Science News
from research organizations

Society's response to climate change is critical

Date:
July 18, 2012
Source:
Lancaster University
Summary:
Lancaster University (UK) scientists have proposed a new way of considering society’s reactions to global warming by linking societal actions to temperature change.

Using this framework to analyse climate change policies aimed at avoiding dangerous climate change, they suggest that society will have to become fifty times more responsive to global temperature change than it has been since 1990.

The researchers, Dr Andy Jarvis, Dr David Leedal and Professor Nick Hewitt from the Lancaster Environment Centre, also show that if global energy use continues to grow as it has done historically, society would have to up its decarbonization efforts from its historic (160 year) value of 0.6% per year to 13% per year.

Dr Andy Jarvis said: “In order to avoid dangerous climate change, society will have to become much more responsive to the risks and damages that growth in global greenhouse gas emissions impose.”

The research, published in Nature Climate Change on 15 July has found that the global growth of new renewable sources of energy since 1990 constitutes a climate–society feedback of a quarter percent per year in the growth rate of CO2  emissions per degree temperature rise.

Professor Nick Hewitt said “If left unmanaged, the climate damages that we experience will motivate society to act to a greater or lesser degree. This could either amplify the growth in greenhouse gas emissions as we repair these damages or dampen them through loss of economic performance. Both are unpredictable and potentially dangerous”.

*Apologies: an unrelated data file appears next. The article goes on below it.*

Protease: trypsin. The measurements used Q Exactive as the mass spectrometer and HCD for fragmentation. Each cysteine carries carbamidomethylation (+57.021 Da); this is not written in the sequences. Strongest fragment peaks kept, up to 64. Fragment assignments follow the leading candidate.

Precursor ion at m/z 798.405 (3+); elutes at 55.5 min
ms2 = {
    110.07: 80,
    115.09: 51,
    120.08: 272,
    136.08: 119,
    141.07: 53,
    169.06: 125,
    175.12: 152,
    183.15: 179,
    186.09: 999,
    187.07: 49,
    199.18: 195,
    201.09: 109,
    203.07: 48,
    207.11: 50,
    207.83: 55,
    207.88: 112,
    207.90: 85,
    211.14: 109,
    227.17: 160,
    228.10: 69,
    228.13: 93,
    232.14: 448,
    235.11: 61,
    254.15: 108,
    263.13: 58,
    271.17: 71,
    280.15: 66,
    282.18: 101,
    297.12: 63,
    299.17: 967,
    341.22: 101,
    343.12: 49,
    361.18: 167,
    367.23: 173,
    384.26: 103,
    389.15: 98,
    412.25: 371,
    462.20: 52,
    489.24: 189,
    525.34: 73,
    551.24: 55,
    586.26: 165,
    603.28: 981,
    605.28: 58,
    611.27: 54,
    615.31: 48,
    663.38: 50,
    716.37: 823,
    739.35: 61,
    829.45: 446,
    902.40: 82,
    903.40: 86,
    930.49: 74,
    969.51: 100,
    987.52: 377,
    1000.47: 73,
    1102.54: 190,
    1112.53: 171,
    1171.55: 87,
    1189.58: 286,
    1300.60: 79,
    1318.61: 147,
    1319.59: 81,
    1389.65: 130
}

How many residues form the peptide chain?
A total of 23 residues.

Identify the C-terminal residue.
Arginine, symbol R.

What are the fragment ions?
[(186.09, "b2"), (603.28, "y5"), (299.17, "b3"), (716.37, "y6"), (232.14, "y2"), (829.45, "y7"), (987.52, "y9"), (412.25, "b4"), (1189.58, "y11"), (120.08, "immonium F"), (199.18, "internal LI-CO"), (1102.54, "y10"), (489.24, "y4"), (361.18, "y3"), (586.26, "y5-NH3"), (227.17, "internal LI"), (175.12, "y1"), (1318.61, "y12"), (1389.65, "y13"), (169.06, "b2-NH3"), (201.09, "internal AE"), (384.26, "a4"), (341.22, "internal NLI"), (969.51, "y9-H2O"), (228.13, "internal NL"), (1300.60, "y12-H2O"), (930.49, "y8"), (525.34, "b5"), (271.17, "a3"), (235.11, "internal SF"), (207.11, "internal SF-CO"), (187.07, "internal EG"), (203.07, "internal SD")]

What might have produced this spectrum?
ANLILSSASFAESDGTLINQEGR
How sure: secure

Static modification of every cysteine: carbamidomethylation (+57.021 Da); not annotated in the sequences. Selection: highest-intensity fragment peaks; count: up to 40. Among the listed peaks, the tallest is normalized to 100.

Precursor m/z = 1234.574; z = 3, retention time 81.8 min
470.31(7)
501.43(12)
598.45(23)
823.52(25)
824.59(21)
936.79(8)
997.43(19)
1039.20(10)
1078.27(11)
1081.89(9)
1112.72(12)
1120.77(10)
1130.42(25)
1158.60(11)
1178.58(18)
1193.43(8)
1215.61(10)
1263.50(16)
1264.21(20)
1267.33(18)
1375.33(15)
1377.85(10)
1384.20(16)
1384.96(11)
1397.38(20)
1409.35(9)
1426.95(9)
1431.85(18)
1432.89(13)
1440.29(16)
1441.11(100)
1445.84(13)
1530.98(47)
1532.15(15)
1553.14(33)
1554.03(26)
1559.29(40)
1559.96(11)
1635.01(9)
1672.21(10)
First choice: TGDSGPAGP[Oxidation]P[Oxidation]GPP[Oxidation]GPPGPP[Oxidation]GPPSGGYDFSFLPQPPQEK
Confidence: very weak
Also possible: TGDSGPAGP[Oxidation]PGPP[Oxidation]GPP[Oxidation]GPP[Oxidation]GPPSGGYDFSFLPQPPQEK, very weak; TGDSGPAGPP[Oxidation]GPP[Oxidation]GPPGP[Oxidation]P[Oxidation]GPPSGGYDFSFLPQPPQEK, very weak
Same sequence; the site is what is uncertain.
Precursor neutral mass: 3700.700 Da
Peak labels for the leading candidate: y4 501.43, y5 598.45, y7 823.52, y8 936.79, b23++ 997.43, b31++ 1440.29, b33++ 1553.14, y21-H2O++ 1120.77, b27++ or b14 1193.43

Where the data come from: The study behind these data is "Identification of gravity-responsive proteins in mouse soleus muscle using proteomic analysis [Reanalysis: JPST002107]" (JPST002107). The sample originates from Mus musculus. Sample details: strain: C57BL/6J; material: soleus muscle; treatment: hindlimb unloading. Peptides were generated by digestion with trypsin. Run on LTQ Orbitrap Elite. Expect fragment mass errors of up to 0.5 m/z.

Share:
       
FULL STORY

Lancaster University (UK) scientists have proposed a new way of considering society's reactions to global warming by linking societal actions to temperature change.

Using this framework to analyse climate change policies aimed at avoiding dangerous climate change, they suggest that society will have to become fifty times more responsive to global temperature change than it has been since 1990.

The researchers, Dr Andy Jarvis, Dr David Leedal and Professor Nick Hewitt from the Lancaster Environment Centre, also show that if global energy use continues to grow as it has done historically, society would have to up its decarbonization efforts from its historic (160 year) value of 0.6% per year to 13% per year.

Dr Andy Jarvis said: "In order to avoid dangerous climate change, society will have to become much more responsive to the risks and damages that growth in global greenhouse gas emissions impose."

The research, published in Nature Climate Change on 15 July has found that the global growth of new renewable sources of energy since 1990 constitutes a climate-society feedback of a quarter percent per year in the growth rate of CO2 emissions per degree temperature rise.

Professor Nick Hewitt said "If left unmanaged, the climate damages that we experience will motivate society to act to a greater or lesser degree. This could either amplify the growth in greenhouse gas emissions as we repair these damages or dampen them through loss of economic performance. Both are unpredictable and potentially dangerous."


Story Source:

The above story is based on materials provided by Lancaster University. Note: Materials may be edited for content and length.


Journal Reference:

  1. A. J. Jarvis, D. T. Leedal, C. N. Hewitt. Climate–society feedbacks and the avoidance of dangerous climate change. Nature Climate Change, 2012; DOI: 10.1038/nclimate1586

Cite This Page:

Lancaster University. "Society's response to climate change is critical." ScienceDaily. ScienceDaily, 18 July 2012. <www.sciencedaily.com/releases/2012/07/120718073733.htm>.
Lancaster University. (2012, July 18). Society's response to climate change is critical. ScienceDaily. Retrieved May 26, 2015 from www.sciencedaily.com/releases/2012/07/120718073733.htm
Lancaster University. "Society's response to climate change is critical." ScienceDaily. www.sciencedaily.com/releases/2012/07/120718073733.htm (accessed May 26, 2015).

Share This Page: